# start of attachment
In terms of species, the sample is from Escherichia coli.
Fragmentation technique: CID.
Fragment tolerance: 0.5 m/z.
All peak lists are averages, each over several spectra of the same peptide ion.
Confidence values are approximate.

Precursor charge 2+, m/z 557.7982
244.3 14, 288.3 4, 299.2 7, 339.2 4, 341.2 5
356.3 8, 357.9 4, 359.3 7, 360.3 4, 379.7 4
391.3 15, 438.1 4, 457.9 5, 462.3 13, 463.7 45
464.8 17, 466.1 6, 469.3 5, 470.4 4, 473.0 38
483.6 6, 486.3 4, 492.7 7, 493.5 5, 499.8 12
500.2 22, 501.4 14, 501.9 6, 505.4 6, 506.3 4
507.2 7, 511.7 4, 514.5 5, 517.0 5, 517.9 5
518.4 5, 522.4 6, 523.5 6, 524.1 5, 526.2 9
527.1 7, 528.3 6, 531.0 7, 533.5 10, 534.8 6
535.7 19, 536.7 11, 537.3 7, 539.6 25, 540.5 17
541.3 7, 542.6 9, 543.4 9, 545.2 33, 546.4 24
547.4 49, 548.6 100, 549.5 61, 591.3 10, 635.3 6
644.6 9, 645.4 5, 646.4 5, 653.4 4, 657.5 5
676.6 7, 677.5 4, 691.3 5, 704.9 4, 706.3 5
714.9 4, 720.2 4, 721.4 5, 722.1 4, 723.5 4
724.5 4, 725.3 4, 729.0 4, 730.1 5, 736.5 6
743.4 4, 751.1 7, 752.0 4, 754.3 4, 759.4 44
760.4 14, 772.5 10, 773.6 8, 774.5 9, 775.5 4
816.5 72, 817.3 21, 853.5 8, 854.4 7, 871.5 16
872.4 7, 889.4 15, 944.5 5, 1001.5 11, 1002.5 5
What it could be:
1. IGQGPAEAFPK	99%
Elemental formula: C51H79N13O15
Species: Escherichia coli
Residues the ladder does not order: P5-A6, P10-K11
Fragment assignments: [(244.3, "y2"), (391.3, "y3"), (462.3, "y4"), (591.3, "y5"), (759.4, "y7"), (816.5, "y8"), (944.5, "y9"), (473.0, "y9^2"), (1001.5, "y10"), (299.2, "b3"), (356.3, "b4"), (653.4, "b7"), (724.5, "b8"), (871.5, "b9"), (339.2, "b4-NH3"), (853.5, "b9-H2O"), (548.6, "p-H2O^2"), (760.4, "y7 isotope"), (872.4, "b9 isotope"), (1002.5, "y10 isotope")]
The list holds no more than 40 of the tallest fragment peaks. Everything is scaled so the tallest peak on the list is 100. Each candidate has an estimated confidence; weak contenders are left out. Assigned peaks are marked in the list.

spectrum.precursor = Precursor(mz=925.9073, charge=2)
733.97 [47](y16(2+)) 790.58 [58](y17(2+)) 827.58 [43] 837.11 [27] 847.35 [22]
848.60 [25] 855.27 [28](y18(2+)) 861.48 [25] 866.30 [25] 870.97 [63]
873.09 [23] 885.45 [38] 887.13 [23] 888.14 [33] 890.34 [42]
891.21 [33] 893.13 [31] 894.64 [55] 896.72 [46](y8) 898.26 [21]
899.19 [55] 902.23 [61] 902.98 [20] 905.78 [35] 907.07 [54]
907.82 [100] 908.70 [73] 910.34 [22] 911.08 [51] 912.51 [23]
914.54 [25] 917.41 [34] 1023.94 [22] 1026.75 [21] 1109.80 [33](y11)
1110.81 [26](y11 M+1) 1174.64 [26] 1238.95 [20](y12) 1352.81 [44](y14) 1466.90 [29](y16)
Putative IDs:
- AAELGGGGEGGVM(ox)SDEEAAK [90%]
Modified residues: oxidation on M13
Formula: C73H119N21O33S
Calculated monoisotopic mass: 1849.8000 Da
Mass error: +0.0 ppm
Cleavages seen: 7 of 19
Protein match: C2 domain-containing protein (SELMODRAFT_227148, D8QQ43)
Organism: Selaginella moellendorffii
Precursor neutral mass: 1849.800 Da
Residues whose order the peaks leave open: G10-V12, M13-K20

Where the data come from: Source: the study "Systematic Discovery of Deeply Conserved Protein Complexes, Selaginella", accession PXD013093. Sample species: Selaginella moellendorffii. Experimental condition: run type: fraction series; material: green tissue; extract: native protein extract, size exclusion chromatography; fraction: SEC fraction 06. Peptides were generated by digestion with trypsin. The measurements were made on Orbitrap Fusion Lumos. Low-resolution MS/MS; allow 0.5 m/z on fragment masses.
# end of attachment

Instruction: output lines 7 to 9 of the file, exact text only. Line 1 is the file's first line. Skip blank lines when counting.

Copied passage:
244.3 14, 288.3 4, 299.2 7, 339.2 4, 341.2 5
356.3 8, 357.9 4, 359.3 7, 360.3 4, 379.7 4
391.3 15, 438.1 4, 457.9 5, 462.3 13, 463.7 45